Never underestimate the power of organic search; “organic,” meaning search that happens naturally. With organic search, you’re not paying for users to see your website on the first page of Google results, it’s happening because Google’s (or whatever browser you’re using) algorithm is putting you there at no cost.
Just like paid search, a lot goes into making sure your website is optimized for organic search. This includes creating and improving existing site content to include valuable long-tail keywords (keywords consisting of 3+ words), implementing Search Engine Optimization (SEO), and tracking key data points such as your site’s global ranking in order to monitor improvement.
And, like paid search, organic search can be customized to your needs so you can better ensure the users who are coming to your site are of actual value to your company.
Finding a balance between paid and organic search will help keep your digital marketing efforts balanced for a far more effective and long-term strategy.
Digital marketing uses a lot of short-hand terminology which can be confusing if you’re not familiar with the terms. To help you out, we’ve made a little cheat-sheet to get you started (or to freshen your memory) – whatever the case may be.
Cost Per Action (CPA) – Often confused with Cost Per Acquisition, Cost Per Action is the predicted cost for a specific action (determined by the user). An “action” can be defined as an email registration, a button click, a log-in, a sale, etc.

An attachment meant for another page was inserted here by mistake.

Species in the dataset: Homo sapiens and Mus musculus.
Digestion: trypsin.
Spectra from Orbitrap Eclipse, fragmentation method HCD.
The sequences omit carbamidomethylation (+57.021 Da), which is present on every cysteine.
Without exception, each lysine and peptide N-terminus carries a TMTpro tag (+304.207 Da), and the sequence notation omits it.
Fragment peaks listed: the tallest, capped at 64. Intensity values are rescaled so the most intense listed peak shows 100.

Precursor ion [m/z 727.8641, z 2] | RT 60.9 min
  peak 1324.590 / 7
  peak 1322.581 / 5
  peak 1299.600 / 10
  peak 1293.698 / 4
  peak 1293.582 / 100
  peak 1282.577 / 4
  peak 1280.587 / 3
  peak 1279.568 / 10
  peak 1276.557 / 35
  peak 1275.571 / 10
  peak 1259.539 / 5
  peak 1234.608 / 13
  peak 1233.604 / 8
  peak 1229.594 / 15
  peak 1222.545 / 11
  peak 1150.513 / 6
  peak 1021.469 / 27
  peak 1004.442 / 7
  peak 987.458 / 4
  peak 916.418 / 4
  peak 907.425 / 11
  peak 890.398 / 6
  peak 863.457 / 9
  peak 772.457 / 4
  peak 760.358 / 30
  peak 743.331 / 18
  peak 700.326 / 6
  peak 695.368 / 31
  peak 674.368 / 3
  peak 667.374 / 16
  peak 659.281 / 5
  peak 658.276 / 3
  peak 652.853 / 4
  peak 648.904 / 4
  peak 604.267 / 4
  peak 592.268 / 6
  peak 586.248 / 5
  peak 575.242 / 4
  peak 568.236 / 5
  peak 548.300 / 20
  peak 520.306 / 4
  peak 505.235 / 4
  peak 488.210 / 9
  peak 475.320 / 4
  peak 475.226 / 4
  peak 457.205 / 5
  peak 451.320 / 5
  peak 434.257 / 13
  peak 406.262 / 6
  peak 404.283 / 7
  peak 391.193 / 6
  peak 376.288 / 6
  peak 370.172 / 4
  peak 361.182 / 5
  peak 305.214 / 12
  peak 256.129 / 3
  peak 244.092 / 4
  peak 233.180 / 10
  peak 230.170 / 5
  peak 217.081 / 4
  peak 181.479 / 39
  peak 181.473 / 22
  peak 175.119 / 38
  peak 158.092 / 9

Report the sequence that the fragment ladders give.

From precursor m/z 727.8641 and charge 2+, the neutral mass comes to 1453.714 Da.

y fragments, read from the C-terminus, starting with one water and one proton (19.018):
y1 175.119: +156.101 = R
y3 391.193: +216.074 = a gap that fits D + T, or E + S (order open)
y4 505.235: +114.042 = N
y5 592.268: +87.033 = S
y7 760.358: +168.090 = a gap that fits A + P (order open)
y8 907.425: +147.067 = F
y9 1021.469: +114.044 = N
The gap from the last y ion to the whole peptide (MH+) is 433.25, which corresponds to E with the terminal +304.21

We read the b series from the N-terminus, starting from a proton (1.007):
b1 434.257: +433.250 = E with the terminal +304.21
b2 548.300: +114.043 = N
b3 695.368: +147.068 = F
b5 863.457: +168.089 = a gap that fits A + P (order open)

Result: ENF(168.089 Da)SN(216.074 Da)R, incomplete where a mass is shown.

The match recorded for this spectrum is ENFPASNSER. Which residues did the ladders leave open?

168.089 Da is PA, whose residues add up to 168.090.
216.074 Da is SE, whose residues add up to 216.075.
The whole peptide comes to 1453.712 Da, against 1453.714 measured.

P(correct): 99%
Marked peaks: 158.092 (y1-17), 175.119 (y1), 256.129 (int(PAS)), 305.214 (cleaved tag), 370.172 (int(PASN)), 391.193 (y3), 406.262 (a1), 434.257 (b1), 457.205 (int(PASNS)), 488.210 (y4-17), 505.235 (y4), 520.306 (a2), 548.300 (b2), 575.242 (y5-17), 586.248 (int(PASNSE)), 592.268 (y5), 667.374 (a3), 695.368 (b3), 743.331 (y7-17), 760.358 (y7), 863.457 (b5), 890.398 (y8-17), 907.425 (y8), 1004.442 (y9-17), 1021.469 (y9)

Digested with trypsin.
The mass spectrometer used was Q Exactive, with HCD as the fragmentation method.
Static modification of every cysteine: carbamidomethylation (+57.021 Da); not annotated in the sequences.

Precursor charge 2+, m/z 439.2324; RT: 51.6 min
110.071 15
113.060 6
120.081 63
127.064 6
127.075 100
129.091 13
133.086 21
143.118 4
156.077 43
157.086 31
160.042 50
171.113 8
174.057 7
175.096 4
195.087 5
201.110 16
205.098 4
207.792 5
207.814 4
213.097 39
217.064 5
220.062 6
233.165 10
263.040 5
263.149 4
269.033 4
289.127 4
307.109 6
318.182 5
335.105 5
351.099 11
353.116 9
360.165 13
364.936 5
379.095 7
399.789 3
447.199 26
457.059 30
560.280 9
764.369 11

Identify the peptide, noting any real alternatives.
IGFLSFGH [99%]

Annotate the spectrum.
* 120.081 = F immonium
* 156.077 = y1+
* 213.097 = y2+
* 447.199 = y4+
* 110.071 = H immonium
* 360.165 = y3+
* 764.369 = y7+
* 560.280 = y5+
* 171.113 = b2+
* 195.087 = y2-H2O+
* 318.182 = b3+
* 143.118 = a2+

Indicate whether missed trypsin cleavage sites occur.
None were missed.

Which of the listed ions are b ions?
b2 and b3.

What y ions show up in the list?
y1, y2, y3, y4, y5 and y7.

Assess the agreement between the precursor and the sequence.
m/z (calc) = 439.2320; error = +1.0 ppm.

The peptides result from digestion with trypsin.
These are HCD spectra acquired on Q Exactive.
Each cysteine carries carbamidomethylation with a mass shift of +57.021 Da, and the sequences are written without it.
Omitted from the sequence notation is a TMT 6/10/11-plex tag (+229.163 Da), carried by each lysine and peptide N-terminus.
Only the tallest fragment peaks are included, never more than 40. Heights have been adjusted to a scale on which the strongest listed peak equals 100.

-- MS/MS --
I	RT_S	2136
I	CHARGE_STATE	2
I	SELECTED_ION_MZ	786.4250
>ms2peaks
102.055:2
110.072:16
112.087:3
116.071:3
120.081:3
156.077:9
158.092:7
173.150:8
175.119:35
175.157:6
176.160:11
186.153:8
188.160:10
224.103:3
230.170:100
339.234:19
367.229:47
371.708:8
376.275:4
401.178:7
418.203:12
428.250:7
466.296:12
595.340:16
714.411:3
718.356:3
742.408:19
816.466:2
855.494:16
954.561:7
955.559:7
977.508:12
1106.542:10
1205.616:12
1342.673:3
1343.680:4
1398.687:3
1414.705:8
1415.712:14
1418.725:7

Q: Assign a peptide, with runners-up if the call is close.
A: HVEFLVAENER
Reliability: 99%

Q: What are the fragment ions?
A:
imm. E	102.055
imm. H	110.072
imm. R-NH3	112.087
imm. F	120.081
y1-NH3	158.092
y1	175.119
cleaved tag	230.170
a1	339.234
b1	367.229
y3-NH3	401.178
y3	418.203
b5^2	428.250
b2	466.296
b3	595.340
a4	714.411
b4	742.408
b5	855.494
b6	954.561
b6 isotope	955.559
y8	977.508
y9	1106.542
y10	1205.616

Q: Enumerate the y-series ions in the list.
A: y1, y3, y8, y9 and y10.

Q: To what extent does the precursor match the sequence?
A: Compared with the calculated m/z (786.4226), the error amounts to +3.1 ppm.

Cost Per Acquisition (CPA) – The cost that must be paid to acquire one paying customer (via marketing campaign).
Cost Per Click (CPC) / Pay Per Click (PPC) – These two interchangeable terms refer to the advertising model in which an advertiser pays a certain amount to a publisher (often a search engine) every time their ad is clicked.
Call to action (CTA) – A word, phrase, or button that prompts the user to take immediate action.
Key Performance Indicator (KPI) – A measure used to gauge the success of an ad, campaign, strategy, etc.
Organic Search – The natural (“organic”) way in which a search engine ranks and displays a website on the results page based on search terms and other factors.
Paid Search – An advertiser can pay to have their website displayed higher in search engine results as a sponsored listing. Paid Search is an umbrella term that can include Search Engine Marketing (SEM), Pay Per Click (PPC), and search engine advertising among others.
Remarketing Campaigns – The advertising practice of creating focused ads specifically for individuals who have visited your website in the past.
Request for Quote (RFQ) / Request for Proposal (RFP) – Similar in nature, an RFQ is the request for a monetary quote, while an RFP is often used to request more detailed information about a supplier and the services offered.
Return on Investment (ROI) – This traditionally “business” term refers to the ration of profit to investment. In other words, how much you make in comparison to how much money you spend.
Search Engine Advertising (SEA) – Also known as Search Engine Marketing (SEM), SEA is the process of purchasing ads to be displayed within the context of search engine results.
Search Engine Optimization (SEO) – The process by which a website is made more visible on a search engine (unpaid results) through the use of techniques such as keywords, improved content, link building, etc.